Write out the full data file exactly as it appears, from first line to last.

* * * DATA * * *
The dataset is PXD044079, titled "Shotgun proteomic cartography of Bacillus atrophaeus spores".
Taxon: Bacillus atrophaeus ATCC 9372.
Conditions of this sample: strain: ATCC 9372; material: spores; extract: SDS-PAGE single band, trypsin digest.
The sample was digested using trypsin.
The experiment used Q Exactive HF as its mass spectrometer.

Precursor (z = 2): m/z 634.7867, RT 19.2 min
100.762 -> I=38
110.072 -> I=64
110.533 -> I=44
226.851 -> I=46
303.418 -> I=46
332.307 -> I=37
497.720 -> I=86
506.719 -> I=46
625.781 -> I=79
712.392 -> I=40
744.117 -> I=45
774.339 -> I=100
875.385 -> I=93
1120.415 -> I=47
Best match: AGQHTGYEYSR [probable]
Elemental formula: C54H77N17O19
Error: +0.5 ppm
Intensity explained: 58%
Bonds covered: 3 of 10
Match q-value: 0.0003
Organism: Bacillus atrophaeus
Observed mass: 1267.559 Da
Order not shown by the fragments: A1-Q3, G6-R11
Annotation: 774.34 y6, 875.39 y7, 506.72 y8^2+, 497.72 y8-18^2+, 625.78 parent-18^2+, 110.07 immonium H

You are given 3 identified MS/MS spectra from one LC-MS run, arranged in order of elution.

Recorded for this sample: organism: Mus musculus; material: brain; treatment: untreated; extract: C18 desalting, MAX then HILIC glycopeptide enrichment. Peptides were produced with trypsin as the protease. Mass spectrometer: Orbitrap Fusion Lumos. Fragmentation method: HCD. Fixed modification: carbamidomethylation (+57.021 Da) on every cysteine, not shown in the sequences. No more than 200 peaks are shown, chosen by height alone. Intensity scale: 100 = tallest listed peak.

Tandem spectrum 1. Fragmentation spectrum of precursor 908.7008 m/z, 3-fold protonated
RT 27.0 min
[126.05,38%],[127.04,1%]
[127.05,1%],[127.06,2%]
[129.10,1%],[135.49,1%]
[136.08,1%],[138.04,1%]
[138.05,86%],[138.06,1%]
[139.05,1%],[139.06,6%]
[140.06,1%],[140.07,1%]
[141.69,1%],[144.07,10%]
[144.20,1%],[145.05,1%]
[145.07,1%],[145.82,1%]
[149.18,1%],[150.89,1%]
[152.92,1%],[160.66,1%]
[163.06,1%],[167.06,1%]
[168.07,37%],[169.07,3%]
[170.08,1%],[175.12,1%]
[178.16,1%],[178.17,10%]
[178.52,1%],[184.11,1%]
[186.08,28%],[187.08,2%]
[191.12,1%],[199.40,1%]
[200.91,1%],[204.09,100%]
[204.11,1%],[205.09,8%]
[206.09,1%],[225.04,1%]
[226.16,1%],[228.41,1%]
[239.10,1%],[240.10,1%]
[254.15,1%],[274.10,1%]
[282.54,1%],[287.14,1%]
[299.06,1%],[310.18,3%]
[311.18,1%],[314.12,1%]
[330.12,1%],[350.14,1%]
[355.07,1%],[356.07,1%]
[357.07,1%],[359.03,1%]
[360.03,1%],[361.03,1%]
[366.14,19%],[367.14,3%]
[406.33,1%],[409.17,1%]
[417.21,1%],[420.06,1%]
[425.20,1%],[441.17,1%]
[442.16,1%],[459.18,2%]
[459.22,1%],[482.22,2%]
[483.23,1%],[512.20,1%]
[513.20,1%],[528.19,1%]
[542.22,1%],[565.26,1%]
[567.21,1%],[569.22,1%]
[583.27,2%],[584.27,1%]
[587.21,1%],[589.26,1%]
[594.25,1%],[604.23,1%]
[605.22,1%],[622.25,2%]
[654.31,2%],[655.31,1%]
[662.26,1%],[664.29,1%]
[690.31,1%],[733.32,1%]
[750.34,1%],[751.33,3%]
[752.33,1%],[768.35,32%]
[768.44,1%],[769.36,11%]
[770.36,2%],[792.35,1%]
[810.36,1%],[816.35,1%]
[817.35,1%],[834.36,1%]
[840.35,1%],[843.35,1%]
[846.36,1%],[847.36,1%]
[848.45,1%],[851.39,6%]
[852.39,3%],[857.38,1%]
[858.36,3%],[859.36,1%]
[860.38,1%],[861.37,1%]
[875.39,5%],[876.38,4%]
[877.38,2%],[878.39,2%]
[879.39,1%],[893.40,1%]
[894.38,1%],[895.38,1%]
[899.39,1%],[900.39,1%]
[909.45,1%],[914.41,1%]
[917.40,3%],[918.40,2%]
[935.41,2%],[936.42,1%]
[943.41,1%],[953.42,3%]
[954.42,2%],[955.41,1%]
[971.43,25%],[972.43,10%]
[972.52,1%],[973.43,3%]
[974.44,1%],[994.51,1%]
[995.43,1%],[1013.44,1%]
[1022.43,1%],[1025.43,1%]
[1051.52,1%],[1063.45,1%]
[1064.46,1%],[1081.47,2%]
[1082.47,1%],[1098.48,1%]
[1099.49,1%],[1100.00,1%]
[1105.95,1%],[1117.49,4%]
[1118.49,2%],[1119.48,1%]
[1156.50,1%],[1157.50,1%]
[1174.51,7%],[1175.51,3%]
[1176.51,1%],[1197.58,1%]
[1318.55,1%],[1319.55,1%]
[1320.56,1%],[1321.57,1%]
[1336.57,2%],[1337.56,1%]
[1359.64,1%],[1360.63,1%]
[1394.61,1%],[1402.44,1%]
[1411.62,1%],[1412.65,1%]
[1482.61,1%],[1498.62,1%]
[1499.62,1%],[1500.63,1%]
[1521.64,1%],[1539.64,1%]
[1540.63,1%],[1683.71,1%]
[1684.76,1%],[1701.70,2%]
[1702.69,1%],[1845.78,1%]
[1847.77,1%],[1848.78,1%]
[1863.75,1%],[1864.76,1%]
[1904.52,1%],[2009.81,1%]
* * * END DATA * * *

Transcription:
The dataset is PXD044079, titled "Shotgun proteomic cartography of Bacillus atrophaeus spores".
Taxon: Bacillus atrophaeus ATCC 9372.
Conditions of this sample: strain: ATCC 9372; material: spores; extract: SDS-PAGE single band, trypsin digest.
The sample was digested using trypsin.
The experiment used Q Exactive HF as its mass spectrometer.

Precursor (z = 2): m/z 634.7867, RT 19.2 min
100.762 -> I=38
110.072 -> I=64
110.533 -> I=44
226.851 -> I=46
303.418 -> I=46
332.307 -> I=37
497.720 -> I=86
506.719 -> I=46
625.781 -> I=79
712.392 -> I=40
744.117 -> I=45
774.339 -> I=100
875.385 -> I=93
1120.415 -> I=47
Best match: AGQHTGYEYSR [probable]
Elemental formula: C54H77N17O19
Error: +0.5 ppm
Intensity explained: 58%
Bonds covered: 3 of 10
Match q-value: 0.0003
Organism: Bacillus atrophaeus
Observed mass: 1267.559 Da
Order not shown by the fragments: A1-Q3, G6-R11
Annotation: 774.34 y6, 875.39 y7, 506.72 y8^2+, 497.72 y8-18^2+, 625.78 parent-18^2+, 110.07 immonium H

You are given 3 identified MS/MS spectra from one LC-MS run, arranged in order of elution.

Recorded for this sample: organism: Mus musculus; material: brain; treatment: untreated; extract: C18 desalting, MAX then HILIC glycopeptide enrichment. Peptides were produced with trypsin as the protease. Mass spectrometer: Orbitrap Fusion Lumos. Fragmentation method: HCD. Fixed modification: carbamidomethylation (+57.021 Da) on every cysteine, not shown in the sequences. No more than 200 peaks are shown, chosen by height alone. Intensity scale: 100 = tallest listed peak.

Tandem spectrum 1. Fragmentation spectrum of precursor 908.7008 m/z, 3-fold protonated
RT 27.0 min
[126.05,38%],[127.04,1%]
[127.05,1%],[127.06,2%]
[129.10,1%],[135.49,1%]
[136.08,1%],[138.04,1%]
[138.05,86%],[138.06,1%]
[139.05,1%],[139.06,6%]
[140.06,1%],[140.07,1%]
[141.69,1%],[144.07,10%]
[144.20,1%],[145.05,1%]
[145.07,1%],[145.82,1%]
[149.18,1%],[150.89,1%]
[152.92,1%],[160.66,1%]
[163.06,1%],[167.06,1%]
[168.07,37%],[169.07,3%]
[170.08,1%],[175.12,1%]
[178.16,1%],[178.17,10%]
[178.52,1%],[184.11,1%]
[186.08,28%],[187.08,2%]
[191.12,1%],[199.40,1%]
[200.91,1%],[204.09,100%]
[204.11,1%],[205.09,8%]
[206.09,1%],[225.04,1%]
[226.16,1%],[228.41,1%]
[239.10,1%],[240.10,1%]
[254.15,1%],[274.10,1%]
[282.54,1%],[287.14,1%]
[299.06,1%],[310.18,3%]
[311.18,1%],[314.12,1%]
[330.12,1%],[350.14,1%]
[355.07,1%],[356.07,1%]
[357.07,1%],[359.03,1%]
[360.03,1%],[361.03,1%]
[366.14,19%],[367.14,3%]
[406.33,1%],[409.17,1%]
[417.21,1%],[420.06,1%]
[425.20,1%],[441.17,1%]
[442.16,1%],[459.18,2%]
[459.22,1%],[482.22,2%]
[483.23,1%],[512.20,1%]
[513.20,1%],[528.19,1%]
[542.22,1%],[565.26,1%]
[567.21,1%],[569.22,1%]
[583.27,2%],[584.27,1%]
[587.21,1%],[589.26,1%]
[594.25,1%],[604.23,1%]
[605.22,1%],[622.25,2%]
[654.31,2%],[655.31,1%]
[662.26,1%],[664.29,1%]
[690.31,1%],[733.32,1%]
[750.34,1%],[751.33,3%]
[752.33,1%],[768.35,32%]
[768.44,1%],[769.36,11%]
[770.36,2%],[792.35,1%]
[810.36,1%],[816.35,1%]
[817.35,1%],[834.36,1%]
[840.35,1%],[843.35,1%]
[846.36,1%],[847.36,1%]
[848.45,1%],[851.39,6%]
[852.39,3%],[857.38,1%]
[858.36,3%],[859.36,1%]
[860.38,1%],[861.37,1%]
[875.39,5%],[876.38,4%]
[877.38,2%],[878.39,2%]
[879.39,1%],[893.40,1%]
[894.38,1%],[895.38,1%]
[899.39,1%],[900.39,1%]
[909.45,1%],[914.41,1%]
[917.40,3%],[918.40,2%]
[935.41,2%],[936.42,1%]
[943.41,1%],[953.42,3%]
[954.42,2%],[955.41,1%]
[971.43,25%],[972.43,10%]
[972.52,1%],[973.43,3%]
[974.44,1%],[994.51,1%]
[995.43,1%],[1013.44,1%]
[1022.43,1%],[1025.43,1%]
[1051.52,1%],[1063.45,1%]
[1064.46,1%],[1081.47,2%]
[1082.47,1%],[1098.48,1%]
[1099.49,1%],[1100.00,1%]
[1105.95,1%],[1117.49,4%]
[1118.49,2%],[1119.48,1%]
[1156.50,1%],[1157.50,1%]
[1174.51,7%],[1175.51,3%]
[1176.51,1%],[1197.58,1%]
[1318.55,1%],[1319.55,1%]
[1320.56,1%],[1321.57,1%]
[1336.57,2%],[1337.56,1%]
[1359.64,1%],[1360.63,1%]
[1394.61,1%],[1402.44,1%]
[1411.62,1%],[1412.65,1%]
[1482.61,1%],[1498.62,1%]
[1499.62,1%],[1500.63,1%]
[1521.64,1%],[1539.64,1%]
[1540.63,1%],[1683.71,1%]
[1684.76,1%],[1701.70,2%]
[1702.69,1%],[1845.78,1%]
[1847.77,1%],[1848.78,1%]
[1863.75,1%],[1864.76,1%]
[1904.52,1%],[2009.81,1%]